Request for Consult

October 1, 2008

It is routine for surgeons to call our office to request a preoperative cardiac risk stratification consult prior to a planned surgery or other consults. Our front desk gathers the information, makes a log note in our electronic medical record, and then schedules the patient. Can this count as the “written” request for a consult or must we request a formal written request to be able to bill for a consult? If there is no written record of the request, we routinely defer to calling the visit a “new patient.”

Question: It is routine for surgeons to call our office to request a preoperative cardiac risk stratification consult prior to a planned surgery or other consults. Our front desk gathers the information, makes a log note in our electronic medical record, and then schedules the patient. Can this count as the “written” request for a consult or must we request a formal written request to be able to bill for a consult? If there is no written record of the request, we routinely defer to calling the visit a “new patient.”

Answer: Yes, the called-in physician request counts.

Medicare officially stated several years ago that a physician could report a consultation code for a preoperative clearance if all the requirements of a consult are met - the consult was requested by another provider and a written report is supplied to the physician who requested the consult. The consultation code can be reported even for an encounter with an established patient. The American Academy of Family Physicians (AAFP) published an informative article on the subject once Medicare clarified its rules.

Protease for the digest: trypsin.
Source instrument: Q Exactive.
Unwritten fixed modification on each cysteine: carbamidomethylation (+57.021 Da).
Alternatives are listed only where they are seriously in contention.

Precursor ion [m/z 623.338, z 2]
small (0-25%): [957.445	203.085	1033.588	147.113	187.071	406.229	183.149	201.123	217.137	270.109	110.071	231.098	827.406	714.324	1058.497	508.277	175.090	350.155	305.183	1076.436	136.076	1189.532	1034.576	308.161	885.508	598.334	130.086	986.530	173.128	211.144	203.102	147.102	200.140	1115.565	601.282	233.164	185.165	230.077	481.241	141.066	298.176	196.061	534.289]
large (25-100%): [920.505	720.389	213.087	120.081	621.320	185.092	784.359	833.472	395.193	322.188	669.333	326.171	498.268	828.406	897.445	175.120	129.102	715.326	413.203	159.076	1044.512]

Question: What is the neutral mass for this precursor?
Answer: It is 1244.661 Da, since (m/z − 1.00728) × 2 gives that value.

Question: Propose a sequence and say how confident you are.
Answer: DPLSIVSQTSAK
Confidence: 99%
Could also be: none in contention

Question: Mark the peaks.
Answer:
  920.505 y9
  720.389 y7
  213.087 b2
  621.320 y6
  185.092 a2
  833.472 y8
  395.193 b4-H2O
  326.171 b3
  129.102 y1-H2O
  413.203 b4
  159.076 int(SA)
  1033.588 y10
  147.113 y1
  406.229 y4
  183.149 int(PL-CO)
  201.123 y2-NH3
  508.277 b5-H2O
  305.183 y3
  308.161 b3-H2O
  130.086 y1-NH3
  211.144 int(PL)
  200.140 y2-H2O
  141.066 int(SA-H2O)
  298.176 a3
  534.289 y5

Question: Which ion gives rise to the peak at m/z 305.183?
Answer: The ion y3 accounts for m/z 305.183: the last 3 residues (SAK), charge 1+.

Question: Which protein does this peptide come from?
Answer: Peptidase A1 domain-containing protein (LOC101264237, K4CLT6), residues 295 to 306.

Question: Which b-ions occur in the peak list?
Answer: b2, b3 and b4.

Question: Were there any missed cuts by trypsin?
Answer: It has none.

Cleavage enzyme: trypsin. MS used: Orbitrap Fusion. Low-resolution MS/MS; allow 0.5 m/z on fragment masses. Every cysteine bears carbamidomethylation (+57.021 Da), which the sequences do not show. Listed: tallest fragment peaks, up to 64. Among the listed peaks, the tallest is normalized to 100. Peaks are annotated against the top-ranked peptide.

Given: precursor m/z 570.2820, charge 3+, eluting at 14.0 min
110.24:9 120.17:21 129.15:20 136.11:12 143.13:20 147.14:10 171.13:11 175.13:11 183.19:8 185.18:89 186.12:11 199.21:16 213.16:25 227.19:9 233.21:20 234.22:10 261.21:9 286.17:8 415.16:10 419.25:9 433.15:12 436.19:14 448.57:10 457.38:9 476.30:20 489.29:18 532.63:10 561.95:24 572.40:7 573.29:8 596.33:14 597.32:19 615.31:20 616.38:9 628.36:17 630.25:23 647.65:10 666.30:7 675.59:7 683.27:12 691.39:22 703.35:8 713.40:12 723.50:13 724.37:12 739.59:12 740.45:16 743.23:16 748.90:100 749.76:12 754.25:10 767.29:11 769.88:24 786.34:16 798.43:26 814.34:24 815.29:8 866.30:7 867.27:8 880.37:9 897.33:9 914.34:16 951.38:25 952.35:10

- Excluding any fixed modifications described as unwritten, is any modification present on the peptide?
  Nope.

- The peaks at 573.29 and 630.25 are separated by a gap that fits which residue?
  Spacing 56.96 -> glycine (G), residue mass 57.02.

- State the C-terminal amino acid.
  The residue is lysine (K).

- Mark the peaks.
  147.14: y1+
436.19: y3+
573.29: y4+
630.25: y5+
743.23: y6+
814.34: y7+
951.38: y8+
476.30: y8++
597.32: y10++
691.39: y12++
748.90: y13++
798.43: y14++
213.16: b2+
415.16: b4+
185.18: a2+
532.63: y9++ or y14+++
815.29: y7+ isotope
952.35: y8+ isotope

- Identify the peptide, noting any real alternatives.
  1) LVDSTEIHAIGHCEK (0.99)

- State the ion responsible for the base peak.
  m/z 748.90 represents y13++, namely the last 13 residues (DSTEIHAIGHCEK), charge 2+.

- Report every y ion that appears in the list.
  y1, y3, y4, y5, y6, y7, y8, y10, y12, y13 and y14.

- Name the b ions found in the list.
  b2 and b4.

In September 2002, the AAFP clarified: “Family physicians do most of these services at the request of a surgeon, who is usually seeking the family physician’s opinion on whether the patient is fit for surgery. If you document this request in the patient’s medical record (e.g., “Ms. Jones seen at the request of Dr. Smith, who is requesting preoperative clearance due to X”) and provide a written report to the requesting surgeon, you should be able to report these preoperative visits using a consultation code. If the service is done in the office, use an office consultation code (99241-99245); if it is provided in the hospital, use an initial inpatient consultation code (99251-99255).

In either case, choose the level of service based on the level of history, exam, and medical decision making involved, since all three key components must be met to code a given level of consultation.”

As far as ICD-9 coding goes, first report the appropriate V-code for preoperative clearance (V72.81-V72.84). Next, list codes representing why the surgery is necessary, and finally, list any other conditions.